Anda di halaman 1dari 4

OCTOBER 7, 2014 9:07AM


All Kids Deserve to Be Safe from Bullying: Jakes


On a sunny spring day last April on the steps of the state capitol, Minnesota Governor Mark
Dayton signed the Safe and Supportive MinnesotaSchools Act into law. Of the many speakers
at the ceremony, the crowd cheered the loudest for 11-year-old Jake Ross. Bullied mercilessly
while in second grade, Jake turned his hurt into action and became a tireless advocate for
toughening up his states anti-bullying law, one of the weakest in the nation.
The Safe and Supportive Minnesota Schools
Act is a comprehensive anti-bullying bill that will
require all schools in the state to have an antibullying policy that clearly defines bullying,
harassment, and intimidation, provides training
and resources for students, staff, and
volunteers and lays out specific procedures
school staff must follow when bullying is

To mark National Bullying Prevention

Awareness Month, Jake recently told his story
toNEA Today, detailing his personal struggle as
a bullying victim and why he believes the new law in his state will help reduce the problem.

When I was 7 years old and in 2ndgrade I was the victim of on-going and repeated bullying at
the elementary school I attended. The bullying included physical harm, verbal threats,
intimidation, and stealing.

One of the worst incidents was during lunch and recess on February 2, 2010. While I was eating
lunch at our assigned classroom table in the cafeteria, one of the bullying students stood up at
the lunch table and said very loudly, Whos going to help me beat up Jake today ?!

Following lunch, outside at recess I was cornered and attacked. I was pushed to the ground
repeatedly. I tried to get away, but I could not. When the recess whistle finally blew and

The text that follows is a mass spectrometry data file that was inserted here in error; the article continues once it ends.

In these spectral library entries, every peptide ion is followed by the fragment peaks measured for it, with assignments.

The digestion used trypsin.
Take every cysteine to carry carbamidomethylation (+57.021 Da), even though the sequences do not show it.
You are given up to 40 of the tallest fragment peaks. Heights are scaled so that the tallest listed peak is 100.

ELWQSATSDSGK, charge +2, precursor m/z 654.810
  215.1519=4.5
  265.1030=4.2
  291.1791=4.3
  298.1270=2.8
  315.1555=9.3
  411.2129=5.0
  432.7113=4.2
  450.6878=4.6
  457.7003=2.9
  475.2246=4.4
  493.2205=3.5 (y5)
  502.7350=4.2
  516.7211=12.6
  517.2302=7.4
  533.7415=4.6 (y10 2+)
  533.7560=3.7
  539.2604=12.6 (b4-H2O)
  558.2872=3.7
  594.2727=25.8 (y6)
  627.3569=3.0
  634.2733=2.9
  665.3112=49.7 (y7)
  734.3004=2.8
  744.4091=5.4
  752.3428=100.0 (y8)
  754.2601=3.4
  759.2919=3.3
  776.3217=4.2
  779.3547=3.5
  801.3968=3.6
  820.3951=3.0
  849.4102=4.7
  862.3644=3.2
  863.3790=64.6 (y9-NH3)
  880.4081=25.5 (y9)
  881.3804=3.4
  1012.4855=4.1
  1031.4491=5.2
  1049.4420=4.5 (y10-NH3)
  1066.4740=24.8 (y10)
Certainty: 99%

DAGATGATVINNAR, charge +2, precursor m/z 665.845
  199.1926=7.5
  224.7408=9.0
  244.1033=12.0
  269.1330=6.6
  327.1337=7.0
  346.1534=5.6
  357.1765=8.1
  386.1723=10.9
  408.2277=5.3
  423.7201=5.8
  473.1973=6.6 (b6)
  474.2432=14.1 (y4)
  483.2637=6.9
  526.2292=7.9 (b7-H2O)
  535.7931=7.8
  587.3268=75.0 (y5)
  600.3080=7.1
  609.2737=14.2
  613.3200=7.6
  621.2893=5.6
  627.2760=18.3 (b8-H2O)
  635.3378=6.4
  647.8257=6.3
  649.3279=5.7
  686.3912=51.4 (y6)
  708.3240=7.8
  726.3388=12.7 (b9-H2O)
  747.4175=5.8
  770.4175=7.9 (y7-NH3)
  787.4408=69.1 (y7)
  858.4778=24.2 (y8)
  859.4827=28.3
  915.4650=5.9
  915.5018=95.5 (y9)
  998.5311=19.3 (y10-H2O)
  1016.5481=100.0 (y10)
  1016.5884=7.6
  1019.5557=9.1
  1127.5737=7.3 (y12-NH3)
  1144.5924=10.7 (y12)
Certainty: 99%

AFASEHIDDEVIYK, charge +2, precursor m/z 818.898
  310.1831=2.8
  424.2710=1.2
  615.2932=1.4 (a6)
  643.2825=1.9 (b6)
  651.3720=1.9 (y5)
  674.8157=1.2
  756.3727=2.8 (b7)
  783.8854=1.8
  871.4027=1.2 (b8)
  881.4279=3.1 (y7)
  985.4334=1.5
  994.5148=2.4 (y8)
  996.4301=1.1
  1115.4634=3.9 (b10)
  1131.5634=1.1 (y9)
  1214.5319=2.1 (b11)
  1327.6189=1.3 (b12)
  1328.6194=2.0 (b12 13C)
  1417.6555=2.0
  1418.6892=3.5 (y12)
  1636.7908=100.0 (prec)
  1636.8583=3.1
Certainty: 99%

everyone went inside the school, the student who attacked me yelled, Im going to kill you if
you tell anyone! Im going to kill you tomorrow! This made me feel scared because I was
afraid that he might try to seriously injure me the next day. I was scared for many more days
following this attack, and I was scared about what was going to happen to me next at school

My mom was really worried about me at school, too. She ate lunch with me and came to recess.
I told her about the harm that was happening to me at school, and she reported these things to
the school officials. The only consequence for the two students who hurt me repeatedly was
that they had to apologize even though the bullying continued through the end of the school
year. My mom asked the school official to have the students moved to a different assigned table
area in the cafeteria the bullying usually happening at lunch and recess but the answer was
no. They told us they couldnt becausethey had to think about the kids the bullies would then be
sitting by.Because of this, I had to sit by the students who bullied me every day.

October is National Bullying Prevention Awareness Month. Find out more atNEAs BullyFree: It Starts With Me campaign. Resources include the NEA Bullying Prevention Kit, 10
Steps to Stop and Prevent Bullying and the Bully Free: It Starts With Me pledge.
My mom had a meeting with the school officials and asked to see the schools policy and
procedures for bullying. The school official told her that there were no procedures and no list of